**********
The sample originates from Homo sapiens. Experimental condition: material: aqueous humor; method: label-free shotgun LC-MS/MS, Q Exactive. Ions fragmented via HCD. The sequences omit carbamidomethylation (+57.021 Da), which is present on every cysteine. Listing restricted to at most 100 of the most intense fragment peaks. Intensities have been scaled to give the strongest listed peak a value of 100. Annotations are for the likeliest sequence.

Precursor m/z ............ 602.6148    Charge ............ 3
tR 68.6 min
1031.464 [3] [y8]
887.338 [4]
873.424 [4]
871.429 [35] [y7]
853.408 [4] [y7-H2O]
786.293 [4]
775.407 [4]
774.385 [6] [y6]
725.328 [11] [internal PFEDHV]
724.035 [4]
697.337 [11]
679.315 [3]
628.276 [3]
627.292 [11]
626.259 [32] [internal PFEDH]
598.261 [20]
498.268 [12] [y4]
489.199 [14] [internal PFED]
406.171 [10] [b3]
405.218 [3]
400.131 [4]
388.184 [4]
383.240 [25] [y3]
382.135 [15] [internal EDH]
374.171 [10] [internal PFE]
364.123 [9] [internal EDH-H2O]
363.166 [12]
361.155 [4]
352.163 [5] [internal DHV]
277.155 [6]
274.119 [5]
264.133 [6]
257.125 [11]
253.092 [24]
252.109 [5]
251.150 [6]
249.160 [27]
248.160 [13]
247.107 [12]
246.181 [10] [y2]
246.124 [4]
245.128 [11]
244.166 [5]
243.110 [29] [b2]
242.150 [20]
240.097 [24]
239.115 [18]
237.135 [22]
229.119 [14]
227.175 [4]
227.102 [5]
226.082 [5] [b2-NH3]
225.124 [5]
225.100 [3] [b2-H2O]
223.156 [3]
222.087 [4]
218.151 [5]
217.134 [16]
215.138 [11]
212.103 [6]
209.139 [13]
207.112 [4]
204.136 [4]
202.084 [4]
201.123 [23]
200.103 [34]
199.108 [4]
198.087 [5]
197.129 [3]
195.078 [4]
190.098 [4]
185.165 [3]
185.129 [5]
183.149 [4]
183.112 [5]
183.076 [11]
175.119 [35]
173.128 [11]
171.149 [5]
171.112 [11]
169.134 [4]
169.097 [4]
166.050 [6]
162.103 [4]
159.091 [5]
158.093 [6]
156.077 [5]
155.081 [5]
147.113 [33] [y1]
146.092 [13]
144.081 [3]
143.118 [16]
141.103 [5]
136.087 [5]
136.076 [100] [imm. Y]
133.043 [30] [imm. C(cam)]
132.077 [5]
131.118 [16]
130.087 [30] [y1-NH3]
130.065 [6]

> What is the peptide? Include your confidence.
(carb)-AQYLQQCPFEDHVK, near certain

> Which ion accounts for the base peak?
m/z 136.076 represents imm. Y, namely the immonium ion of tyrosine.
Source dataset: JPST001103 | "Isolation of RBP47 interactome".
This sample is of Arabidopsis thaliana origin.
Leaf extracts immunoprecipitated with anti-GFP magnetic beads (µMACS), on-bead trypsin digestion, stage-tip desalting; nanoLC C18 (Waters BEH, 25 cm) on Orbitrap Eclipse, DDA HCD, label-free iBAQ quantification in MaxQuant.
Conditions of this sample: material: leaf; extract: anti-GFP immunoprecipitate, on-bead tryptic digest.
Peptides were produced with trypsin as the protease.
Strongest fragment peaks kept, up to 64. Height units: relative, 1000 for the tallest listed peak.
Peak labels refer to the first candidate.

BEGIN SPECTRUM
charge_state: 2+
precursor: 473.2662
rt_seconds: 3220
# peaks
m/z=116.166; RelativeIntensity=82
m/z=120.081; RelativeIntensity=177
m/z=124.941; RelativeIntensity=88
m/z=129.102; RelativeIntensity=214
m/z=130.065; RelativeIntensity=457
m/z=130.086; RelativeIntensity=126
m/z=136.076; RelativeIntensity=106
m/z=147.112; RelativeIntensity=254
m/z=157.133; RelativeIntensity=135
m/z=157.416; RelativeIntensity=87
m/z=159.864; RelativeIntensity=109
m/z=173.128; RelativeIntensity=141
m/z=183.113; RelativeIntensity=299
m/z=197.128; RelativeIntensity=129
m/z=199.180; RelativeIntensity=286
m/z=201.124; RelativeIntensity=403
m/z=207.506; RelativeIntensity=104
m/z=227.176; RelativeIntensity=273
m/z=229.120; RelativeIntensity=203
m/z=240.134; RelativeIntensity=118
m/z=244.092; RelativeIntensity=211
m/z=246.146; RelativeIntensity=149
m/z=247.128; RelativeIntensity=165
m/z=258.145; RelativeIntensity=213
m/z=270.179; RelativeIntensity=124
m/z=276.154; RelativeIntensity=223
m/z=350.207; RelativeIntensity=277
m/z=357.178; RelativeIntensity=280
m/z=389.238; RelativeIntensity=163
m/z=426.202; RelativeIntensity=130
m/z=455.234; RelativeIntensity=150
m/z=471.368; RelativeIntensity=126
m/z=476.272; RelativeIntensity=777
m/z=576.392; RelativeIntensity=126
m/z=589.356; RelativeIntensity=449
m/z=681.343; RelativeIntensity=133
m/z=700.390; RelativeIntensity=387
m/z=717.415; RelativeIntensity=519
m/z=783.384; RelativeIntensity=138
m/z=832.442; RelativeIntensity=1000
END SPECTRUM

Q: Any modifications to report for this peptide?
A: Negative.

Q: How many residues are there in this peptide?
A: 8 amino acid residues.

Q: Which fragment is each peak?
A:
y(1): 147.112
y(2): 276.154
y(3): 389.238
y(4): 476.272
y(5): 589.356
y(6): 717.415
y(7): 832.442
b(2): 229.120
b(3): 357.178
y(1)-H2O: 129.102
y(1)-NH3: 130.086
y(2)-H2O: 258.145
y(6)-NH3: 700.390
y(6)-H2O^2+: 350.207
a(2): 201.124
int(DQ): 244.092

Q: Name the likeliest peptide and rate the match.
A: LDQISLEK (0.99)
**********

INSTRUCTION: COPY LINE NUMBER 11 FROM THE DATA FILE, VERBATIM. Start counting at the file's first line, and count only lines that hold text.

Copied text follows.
774.385 [6] [y6]